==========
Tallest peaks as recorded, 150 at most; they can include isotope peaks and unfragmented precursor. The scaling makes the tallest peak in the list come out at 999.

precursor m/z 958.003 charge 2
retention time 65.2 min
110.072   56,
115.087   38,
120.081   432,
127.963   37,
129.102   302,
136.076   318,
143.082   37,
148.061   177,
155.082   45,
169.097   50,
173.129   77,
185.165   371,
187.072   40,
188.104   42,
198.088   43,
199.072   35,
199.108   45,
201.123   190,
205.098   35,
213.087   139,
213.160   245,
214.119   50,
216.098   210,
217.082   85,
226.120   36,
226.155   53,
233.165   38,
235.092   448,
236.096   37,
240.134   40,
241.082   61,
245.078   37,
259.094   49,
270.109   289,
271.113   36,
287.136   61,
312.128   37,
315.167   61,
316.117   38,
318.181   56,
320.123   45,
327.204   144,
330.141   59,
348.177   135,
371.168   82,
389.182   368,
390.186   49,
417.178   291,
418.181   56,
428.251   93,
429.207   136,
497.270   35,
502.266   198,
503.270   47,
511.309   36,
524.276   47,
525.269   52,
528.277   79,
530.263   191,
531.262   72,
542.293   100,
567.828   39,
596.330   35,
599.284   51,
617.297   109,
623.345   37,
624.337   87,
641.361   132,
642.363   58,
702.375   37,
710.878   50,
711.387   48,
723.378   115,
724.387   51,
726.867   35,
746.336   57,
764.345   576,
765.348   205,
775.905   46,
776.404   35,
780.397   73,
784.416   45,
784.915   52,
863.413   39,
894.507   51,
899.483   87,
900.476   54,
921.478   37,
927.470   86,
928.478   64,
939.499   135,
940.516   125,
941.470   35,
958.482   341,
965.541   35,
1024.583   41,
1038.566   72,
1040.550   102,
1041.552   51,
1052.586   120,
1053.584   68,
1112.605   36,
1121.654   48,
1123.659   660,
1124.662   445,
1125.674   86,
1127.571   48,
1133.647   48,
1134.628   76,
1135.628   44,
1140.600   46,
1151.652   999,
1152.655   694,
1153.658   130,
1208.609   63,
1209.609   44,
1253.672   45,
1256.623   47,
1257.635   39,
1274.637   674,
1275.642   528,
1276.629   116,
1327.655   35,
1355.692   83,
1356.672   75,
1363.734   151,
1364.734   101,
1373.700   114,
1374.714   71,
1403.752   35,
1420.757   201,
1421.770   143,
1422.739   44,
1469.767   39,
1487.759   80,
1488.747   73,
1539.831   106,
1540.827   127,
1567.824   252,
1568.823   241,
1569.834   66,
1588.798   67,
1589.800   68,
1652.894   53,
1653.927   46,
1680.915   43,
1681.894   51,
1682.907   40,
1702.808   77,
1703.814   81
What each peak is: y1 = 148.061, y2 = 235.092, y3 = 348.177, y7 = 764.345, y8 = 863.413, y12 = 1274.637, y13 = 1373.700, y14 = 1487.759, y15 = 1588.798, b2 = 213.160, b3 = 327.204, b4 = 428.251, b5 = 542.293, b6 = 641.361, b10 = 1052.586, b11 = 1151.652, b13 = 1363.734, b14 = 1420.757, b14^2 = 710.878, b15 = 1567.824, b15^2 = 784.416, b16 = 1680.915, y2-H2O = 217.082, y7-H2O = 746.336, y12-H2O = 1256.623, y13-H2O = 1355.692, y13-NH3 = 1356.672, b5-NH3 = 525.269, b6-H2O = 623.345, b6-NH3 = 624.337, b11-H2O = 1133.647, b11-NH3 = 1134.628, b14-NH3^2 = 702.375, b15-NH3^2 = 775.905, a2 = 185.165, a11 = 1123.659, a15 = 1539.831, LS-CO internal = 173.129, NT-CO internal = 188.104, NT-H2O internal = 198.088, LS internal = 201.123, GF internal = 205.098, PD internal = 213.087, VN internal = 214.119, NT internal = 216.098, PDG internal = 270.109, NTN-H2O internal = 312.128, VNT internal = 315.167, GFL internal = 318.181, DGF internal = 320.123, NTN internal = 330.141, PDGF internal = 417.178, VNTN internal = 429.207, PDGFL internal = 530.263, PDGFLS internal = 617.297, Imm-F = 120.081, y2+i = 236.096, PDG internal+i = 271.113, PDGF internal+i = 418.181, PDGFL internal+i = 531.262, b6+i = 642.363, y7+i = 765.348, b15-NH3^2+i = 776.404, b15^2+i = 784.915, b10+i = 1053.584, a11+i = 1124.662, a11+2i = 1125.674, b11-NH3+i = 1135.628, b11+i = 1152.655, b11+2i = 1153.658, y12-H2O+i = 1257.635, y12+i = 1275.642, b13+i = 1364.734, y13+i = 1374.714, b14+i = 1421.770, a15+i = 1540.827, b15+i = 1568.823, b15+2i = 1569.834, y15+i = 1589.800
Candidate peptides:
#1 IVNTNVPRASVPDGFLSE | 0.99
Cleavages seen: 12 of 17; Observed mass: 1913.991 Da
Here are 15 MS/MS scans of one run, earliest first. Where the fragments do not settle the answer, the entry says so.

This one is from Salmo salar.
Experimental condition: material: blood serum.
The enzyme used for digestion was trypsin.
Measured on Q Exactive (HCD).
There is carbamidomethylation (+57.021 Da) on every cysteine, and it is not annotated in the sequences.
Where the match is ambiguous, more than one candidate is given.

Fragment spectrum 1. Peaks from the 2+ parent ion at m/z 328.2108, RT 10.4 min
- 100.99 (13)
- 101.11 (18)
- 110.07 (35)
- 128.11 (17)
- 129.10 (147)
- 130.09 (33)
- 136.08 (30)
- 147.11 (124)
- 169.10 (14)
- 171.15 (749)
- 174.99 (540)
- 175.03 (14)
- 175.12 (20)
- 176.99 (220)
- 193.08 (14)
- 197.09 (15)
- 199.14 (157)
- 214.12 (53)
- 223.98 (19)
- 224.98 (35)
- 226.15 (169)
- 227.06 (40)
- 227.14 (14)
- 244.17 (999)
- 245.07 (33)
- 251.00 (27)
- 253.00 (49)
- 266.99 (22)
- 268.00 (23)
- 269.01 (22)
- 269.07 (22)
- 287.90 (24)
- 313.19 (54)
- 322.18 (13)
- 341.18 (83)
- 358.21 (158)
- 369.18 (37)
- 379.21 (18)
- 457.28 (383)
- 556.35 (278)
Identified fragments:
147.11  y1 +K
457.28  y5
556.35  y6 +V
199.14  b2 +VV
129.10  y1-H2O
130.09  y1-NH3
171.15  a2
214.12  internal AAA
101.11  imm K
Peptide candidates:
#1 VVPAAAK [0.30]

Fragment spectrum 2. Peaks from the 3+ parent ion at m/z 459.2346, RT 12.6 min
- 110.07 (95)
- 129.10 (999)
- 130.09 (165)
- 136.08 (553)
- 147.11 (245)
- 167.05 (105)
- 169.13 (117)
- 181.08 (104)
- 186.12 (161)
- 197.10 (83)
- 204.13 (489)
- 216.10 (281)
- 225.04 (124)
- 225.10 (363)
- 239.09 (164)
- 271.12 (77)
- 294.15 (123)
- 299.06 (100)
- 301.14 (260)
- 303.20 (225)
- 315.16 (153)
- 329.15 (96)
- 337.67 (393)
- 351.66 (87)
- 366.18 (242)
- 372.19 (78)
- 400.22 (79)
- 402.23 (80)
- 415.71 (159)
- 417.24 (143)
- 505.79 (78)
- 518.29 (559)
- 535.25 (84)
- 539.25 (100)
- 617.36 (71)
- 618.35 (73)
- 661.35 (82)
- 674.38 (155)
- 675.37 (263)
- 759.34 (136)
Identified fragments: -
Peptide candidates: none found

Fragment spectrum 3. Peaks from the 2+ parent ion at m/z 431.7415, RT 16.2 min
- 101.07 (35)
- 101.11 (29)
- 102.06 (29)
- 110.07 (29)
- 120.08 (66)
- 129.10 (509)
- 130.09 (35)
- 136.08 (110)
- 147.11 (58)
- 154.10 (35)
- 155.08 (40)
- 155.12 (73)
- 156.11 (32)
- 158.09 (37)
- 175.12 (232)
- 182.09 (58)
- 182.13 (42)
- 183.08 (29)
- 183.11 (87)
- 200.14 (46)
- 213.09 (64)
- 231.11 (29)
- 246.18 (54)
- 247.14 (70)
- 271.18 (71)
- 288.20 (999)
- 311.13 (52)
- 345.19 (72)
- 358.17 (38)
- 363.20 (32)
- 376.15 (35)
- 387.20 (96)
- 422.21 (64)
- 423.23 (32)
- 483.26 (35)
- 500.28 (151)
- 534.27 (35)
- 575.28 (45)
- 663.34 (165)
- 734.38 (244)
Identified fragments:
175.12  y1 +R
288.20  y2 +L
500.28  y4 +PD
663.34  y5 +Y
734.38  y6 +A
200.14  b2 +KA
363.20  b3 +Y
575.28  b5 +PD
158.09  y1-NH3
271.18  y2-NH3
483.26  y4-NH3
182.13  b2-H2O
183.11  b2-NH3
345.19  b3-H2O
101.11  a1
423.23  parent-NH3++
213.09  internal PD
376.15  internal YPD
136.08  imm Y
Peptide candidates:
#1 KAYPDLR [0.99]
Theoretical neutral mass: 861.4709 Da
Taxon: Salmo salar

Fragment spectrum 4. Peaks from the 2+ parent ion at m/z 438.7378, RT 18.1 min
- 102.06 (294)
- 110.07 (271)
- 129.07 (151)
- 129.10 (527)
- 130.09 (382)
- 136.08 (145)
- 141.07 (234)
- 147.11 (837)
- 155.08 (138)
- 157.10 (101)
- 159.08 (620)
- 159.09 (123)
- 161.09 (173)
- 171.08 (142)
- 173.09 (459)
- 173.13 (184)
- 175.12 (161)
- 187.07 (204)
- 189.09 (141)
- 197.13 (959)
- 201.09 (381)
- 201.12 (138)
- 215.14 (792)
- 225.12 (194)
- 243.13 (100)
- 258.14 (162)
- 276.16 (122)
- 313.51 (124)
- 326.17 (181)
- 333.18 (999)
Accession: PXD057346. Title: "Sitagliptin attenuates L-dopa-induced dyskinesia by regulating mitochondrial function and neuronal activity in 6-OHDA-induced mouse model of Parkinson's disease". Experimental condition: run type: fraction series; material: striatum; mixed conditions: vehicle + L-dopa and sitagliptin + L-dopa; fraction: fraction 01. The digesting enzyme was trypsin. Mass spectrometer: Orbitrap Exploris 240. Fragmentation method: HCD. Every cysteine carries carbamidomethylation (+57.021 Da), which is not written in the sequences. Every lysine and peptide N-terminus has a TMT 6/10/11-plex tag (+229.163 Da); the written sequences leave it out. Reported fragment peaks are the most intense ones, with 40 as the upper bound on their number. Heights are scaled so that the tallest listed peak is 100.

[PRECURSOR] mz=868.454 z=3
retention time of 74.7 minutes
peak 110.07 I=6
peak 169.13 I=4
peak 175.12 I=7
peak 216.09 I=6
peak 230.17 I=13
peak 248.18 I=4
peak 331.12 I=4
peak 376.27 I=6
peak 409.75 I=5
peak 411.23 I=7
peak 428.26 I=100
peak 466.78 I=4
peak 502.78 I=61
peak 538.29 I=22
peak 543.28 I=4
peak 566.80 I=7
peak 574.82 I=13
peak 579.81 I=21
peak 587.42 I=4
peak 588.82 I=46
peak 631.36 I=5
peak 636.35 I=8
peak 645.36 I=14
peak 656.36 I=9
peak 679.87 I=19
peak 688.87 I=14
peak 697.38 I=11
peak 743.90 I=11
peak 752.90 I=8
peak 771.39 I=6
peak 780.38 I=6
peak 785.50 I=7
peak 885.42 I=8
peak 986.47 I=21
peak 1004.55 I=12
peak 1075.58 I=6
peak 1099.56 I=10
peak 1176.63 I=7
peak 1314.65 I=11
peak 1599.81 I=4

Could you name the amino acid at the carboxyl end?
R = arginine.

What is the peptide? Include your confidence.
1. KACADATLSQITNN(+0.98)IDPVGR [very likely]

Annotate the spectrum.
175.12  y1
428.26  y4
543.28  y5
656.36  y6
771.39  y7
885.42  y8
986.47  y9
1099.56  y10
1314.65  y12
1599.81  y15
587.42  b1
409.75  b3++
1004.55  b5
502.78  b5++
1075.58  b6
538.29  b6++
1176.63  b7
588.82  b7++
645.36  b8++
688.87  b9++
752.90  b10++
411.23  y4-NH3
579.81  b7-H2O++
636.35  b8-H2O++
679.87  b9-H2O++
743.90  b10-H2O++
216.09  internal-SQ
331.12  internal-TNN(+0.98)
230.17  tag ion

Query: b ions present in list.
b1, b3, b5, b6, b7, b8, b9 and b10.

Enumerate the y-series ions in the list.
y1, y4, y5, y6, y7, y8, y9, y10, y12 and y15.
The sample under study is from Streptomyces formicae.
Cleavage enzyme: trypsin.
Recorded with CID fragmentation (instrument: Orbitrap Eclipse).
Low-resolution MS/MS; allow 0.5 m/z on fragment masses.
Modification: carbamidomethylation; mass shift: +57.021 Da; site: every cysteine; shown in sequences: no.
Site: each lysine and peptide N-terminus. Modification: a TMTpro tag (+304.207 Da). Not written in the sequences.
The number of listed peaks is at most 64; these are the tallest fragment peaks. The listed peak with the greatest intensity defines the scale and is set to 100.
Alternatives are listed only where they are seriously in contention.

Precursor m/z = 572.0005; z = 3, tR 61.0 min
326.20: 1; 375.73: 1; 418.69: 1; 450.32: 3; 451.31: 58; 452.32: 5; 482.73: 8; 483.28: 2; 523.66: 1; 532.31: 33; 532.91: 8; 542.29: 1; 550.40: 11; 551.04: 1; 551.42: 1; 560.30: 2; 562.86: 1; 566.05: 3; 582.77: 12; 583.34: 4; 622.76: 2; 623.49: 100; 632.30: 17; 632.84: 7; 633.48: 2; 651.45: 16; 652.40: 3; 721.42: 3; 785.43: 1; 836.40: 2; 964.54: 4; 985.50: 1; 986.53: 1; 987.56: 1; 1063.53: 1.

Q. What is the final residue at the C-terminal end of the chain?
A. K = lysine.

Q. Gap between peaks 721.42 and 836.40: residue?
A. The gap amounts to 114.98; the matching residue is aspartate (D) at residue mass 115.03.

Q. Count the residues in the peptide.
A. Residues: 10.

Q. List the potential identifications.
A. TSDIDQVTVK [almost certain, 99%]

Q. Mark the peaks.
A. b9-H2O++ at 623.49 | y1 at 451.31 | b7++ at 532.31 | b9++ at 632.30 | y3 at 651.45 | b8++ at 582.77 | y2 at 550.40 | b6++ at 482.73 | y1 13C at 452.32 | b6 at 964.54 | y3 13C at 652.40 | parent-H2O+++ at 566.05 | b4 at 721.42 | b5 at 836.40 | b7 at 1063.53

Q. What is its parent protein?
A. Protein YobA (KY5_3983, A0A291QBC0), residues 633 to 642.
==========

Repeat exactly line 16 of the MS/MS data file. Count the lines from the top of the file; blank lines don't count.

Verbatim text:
187.072   40,